Behold, I make all things new.

Revelations 21:5

During the Renaissance, European civilization discovered new regions of both the world and the human mind. Just as Christopher Columbus' voyage expanded the boundaries of the known world, so too the rediscovery of Greek humanist philosophy and literature expanded the boundaries of the mind. This reinvigoration of European thought led to a burgeoning of new ideas concerning Jesus, the Christian faith, and the world God created. The Jesus of the Renaissance was a symbol of "Vita Nuova" (new life). As Renaissance thinkers breathed new life into the Gospels by returning to the Greek New Testament, they in turn felt life welling up anew in them through the spiritually redemptive message of Christ. Thus it was that during the Renaissance thinkers reanimated the Christian faith and, in so doing, felt their own rebirth and all creation participating in the newness of life.
Behold, I make all things new.

Revelations 21:5

During the Renaissance, European civilization discovered new regions of both the world and the human mind. Just as Christopher Columbus' voyage expanded the boundaries of the known world, so too the rediscovery of Greek humanist philosophy and literature expanded the boundaries of the mind. This reinvigoration of European thought led to a burgeoning of new ideas concerning Jesus, the Christian faith, and the world God created. The Jesus of the Renaissance was a symbol of "Vita Nuova" (new life). As Renaissance thinkers breathed new life into the Gospels by returning to the Greek New Testament, they in turn felt life welling up anew in them through the spiritually redemptive message of Christ. Thus it was that during the Renaissance thinkers reanimated the Christian faith and, in so doing, felt their own rebirth and all creation participating in the newness of life.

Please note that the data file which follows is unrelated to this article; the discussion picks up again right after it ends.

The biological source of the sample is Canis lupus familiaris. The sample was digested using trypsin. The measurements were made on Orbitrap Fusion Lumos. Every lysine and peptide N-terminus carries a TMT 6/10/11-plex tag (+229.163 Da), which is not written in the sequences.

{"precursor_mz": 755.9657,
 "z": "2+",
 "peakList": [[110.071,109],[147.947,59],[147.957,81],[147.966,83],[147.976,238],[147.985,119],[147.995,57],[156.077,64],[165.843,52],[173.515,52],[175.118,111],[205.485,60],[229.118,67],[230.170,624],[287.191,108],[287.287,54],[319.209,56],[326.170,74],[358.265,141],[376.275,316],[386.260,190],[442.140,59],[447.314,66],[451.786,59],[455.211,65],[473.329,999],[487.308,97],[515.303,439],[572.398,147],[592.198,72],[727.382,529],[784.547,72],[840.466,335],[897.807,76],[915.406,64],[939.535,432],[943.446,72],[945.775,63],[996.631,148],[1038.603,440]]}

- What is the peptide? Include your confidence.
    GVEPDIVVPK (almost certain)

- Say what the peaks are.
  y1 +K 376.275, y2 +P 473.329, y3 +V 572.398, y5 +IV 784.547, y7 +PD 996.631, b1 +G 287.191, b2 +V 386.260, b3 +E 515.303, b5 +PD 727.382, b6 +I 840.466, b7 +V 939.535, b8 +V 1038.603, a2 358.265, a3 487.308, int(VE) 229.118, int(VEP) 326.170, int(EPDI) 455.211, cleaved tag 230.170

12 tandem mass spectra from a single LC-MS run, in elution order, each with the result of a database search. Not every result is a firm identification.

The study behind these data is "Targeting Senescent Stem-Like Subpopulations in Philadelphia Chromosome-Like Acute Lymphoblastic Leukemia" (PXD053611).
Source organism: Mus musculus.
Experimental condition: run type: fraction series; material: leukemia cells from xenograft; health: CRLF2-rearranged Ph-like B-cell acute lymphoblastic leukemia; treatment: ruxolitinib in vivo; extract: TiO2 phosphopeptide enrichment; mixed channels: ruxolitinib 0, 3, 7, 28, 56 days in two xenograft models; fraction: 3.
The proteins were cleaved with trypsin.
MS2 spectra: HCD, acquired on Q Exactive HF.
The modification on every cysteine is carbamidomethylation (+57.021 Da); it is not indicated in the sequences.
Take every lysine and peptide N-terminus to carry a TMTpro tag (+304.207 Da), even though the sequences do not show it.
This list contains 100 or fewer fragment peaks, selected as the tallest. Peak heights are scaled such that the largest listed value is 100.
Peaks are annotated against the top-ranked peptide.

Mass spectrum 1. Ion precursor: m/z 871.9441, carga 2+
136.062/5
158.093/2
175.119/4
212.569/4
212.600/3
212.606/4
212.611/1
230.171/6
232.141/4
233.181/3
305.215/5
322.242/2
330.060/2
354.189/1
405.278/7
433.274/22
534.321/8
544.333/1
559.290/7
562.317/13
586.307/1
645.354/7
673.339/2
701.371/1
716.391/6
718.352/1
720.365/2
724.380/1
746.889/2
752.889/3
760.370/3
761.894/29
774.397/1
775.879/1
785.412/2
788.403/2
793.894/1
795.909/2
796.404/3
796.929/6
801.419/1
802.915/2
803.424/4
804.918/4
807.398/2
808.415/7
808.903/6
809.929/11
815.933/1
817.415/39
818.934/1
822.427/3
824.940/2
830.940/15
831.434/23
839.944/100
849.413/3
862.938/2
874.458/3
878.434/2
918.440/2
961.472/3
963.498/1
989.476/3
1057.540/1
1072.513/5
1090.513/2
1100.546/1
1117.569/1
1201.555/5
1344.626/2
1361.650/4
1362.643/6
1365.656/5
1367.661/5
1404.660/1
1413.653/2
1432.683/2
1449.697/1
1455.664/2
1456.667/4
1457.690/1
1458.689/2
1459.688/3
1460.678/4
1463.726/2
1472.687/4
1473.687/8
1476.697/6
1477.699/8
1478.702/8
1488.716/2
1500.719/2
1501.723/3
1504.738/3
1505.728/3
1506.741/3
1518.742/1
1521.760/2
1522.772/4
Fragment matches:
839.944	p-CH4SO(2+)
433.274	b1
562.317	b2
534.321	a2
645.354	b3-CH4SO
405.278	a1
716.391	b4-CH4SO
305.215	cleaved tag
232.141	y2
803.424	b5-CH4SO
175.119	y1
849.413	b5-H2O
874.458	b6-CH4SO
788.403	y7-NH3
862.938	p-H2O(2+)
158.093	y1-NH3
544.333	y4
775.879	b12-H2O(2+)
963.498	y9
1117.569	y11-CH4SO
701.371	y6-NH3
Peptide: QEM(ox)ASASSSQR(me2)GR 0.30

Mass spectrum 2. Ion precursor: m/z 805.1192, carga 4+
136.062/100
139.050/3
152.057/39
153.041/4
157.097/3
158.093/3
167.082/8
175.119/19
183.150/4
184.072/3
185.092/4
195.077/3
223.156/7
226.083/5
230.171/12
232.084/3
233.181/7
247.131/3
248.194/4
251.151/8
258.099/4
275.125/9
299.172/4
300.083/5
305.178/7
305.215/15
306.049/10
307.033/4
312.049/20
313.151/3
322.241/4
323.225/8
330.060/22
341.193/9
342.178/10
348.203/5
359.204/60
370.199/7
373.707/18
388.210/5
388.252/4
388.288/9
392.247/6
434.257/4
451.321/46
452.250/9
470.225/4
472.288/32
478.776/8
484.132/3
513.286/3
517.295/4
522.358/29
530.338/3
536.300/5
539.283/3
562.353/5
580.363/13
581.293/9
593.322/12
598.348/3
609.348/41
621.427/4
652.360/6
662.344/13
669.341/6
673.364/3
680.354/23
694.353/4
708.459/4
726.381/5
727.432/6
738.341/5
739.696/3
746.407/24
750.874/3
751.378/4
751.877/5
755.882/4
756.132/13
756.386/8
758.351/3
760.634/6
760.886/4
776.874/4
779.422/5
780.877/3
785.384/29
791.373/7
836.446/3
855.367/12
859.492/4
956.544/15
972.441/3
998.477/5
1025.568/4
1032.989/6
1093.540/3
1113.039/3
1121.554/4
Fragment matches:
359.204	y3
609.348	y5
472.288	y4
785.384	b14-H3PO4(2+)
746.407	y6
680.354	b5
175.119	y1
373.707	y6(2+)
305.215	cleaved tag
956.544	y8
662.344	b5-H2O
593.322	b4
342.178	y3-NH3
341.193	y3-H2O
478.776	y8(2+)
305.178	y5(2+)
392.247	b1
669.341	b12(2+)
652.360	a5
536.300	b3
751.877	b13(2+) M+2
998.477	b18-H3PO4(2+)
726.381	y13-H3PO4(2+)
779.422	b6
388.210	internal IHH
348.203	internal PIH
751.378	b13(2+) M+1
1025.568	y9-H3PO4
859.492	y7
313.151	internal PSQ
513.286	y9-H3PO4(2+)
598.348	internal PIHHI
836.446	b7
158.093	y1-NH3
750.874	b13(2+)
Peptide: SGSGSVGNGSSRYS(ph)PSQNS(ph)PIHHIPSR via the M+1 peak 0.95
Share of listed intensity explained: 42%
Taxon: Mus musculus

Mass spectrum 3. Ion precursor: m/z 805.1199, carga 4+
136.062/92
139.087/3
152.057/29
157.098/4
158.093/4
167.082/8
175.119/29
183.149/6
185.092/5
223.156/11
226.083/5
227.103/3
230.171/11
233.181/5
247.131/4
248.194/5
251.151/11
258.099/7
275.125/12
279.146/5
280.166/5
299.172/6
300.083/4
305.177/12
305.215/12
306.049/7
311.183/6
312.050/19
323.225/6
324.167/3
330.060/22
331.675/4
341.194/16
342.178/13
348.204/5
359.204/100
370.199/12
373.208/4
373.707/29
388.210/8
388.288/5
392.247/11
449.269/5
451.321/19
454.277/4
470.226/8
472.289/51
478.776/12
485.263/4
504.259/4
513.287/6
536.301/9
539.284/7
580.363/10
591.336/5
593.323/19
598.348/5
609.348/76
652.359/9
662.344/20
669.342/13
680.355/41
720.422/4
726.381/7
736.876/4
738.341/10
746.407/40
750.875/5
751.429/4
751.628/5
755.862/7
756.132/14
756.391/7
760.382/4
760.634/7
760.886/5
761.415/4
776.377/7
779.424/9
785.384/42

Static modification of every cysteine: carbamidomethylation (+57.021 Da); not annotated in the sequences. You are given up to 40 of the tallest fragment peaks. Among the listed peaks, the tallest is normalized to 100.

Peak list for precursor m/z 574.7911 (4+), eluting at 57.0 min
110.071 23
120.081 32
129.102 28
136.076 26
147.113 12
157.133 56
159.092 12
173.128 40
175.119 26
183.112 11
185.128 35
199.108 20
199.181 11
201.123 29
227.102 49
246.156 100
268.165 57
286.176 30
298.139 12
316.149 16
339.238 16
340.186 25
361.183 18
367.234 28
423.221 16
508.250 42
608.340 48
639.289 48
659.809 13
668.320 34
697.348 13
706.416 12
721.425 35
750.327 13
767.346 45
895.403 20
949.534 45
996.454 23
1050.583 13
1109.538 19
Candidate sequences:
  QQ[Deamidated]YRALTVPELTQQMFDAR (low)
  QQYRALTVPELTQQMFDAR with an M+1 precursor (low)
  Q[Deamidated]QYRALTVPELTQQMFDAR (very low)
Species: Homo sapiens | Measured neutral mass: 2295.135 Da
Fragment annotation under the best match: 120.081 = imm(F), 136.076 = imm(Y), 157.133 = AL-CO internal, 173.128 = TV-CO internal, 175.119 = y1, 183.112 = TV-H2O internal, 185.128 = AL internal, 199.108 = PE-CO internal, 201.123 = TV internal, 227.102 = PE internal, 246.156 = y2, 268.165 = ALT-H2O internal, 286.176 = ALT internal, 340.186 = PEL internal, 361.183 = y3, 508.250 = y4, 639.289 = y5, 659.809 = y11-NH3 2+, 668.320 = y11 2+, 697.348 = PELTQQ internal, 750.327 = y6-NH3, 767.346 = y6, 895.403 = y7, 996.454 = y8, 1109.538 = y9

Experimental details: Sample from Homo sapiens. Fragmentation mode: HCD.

© 2000, CHIN. All Rights Reserved.

Adoration of the Shepherds

This beautiful work gives expression to the sense of revival that characterized the Renaissance. New architecture is placed beside the ruins of the old; shepherds, symbols of a revitalized, simple faith, admire the Christ child's beauty; and the choir of angels imparts a simple elegance and grace.

Tommaso di Stefano (1496-1564).
c. 1525-1564
Oil on panel
Acc. no. 85/313. PMA:J99.1714.
© Art Gallery of Ontario.


What else is the philosophy of Christ which He Himself calls a 'rebirth' [renascentia], than the restoration of [human] nature to the original
goodness of its creation?

Erasmus of Rotterdam, Paracelsis